WHEN you've titled the first book "The Best of Marj'' and the next one "The Anniversary Marj," what can you call the third Marj? That's it! "The Third Marj.' ,
Now you know what deep thought, what concentration goes into such tasks as choosing titles for collections of columns appearing since 1944 in The Dayton Journal Herald under the heading of "Third and Main."
The column itself was titled with the same kind of serious deliberation. The editors, putting together a Sunday tabloid section back in 1944, had an empty space and nothing to put in it. They looked around the newsroom. I hadn't yet learned the art of looking busy. "You," they said to me, measuring a piece of air between their hands, "write something about this long and make it funny."
It fit the space. It looked like a personal column. Personal columns have to have "heads." Everybody got in the act. Call it this, they said. Call it that. Al Clark, Dayton Herald sports editor, growled, "Call it 'Third and Main.' "
Why? "Because it's the center of town, the crossroads of the valley.
Because everything starts from that intersection, including street numbers. Because the column can be a kind of crossroads meeting place, a town pump, where people talk and tell stories. Because ... "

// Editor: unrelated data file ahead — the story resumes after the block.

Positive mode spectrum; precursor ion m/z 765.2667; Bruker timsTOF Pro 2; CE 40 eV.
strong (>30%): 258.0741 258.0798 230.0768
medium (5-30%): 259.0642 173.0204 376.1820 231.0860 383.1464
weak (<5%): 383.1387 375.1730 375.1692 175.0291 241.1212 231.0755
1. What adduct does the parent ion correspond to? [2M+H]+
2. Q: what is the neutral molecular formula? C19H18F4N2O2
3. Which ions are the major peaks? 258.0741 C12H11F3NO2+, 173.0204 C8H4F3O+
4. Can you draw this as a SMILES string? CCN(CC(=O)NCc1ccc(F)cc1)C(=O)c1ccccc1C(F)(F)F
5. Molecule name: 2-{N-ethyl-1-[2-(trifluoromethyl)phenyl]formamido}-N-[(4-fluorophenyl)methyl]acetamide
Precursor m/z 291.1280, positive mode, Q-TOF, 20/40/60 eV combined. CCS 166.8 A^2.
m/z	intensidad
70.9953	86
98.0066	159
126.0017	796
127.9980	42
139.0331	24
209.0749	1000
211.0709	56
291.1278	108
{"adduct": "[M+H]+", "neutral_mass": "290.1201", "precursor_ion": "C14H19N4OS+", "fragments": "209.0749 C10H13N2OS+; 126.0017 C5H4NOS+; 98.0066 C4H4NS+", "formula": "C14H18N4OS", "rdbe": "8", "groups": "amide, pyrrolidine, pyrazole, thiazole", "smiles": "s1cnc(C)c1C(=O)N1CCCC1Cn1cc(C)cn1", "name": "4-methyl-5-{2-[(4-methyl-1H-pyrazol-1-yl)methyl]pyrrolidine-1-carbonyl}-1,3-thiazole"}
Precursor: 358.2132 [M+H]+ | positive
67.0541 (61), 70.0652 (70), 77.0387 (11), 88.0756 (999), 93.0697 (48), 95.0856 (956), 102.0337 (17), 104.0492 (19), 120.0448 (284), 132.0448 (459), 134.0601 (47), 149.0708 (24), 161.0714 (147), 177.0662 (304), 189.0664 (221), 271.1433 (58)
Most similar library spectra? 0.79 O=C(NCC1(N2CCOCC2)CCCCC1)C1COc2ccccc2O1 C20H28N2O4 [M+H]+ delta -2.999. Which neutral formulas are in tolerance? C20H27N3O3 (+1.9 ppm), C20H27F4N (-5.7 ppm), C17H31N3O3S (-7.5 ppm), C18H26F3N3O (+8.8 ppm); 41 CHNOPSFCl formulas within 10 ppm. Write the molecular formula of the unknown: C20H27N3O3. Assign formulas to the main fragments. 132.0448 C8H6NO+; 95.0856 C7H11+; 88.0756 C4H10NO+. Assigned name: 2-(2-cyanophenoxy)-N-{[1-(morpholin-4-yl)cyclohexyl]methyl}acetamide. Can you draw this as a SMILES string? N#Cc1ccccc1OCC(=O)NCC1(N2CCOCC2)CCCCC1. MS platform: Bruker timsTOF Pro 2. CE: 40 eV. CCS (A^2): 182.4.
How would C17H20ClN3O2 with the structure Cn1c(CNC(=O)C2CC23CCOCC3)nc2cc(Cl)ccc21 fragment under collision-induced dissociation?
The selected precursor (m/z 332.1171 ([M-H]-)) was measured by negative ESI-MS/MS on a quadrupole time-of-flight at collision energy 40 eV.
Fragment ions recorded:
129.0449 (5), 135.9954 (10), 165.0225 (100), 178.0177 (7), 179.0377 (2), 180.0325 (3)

"It fits the space," said an editor. That settled it. Deliberation doesn't take long on deadline.
The columns in this third collection, as in the other two, were written on deadline. Though it is common to believe that columnists have a drawerful of extra columns for emergencies, it is nor true in my case. I'm a deadline writer. If I have two weeks, I'll dawdle until the sword of time is hanging by a thread over my head. Give me an immediate deadline and I'll make it-whether it's telephoning copy back to Dayton from the Cow Palace in San Francisco when the Republicans are in national convention, from Atlantic City when the Democrats are convening ... or running over cobbled streets in a foreign land to get to the postoffice in time to catch the mail plane to The States ... or getting copy from my fifth floor office to the fourth floor composing room.
Deadline for thanking co-workers who were around when these columns were first printed in a daily newspaper is NOW. And so I do - thank one and all, including Ed O'Neil, Journal Herald promotion director, who takes over when daily columns become book collections.
MARJ HEYDUCK Oct. 1, 1966
IT IS HARD to believe that Marj Heyduck has been writing her Third and Main column for 20 years.
There is a remarkable freshness, we think, about the flow of words and ideas and comments and fun that carries through her daily contributions to the Modern Living section. She might almost be setting out each morning on her first venture in talking with readers.
It is an enviable gift. And one which obviously is thoroughly enjoyed by women-and, yes, by men-the length of our valley. Indeed, Marj is perhaps the best known and, we should expect, the best liked woman for miles around.
In any event, a milestone like this just couldn't be allowed to pass unnoticed and unremarked upon. We have in the past teased her a bit and laughed with her on this page. But always with affection and shared good humor. Like so many others, we look back with pleasure over the long years of good reading she has given us and look ahead with anticipation to that which will come tumbling from her typewriter in years to come.
Editorial in The Dayton Journal Herald, Nov. 20, 1964
Glenn Thompson, Editor, Dayton Journal Herald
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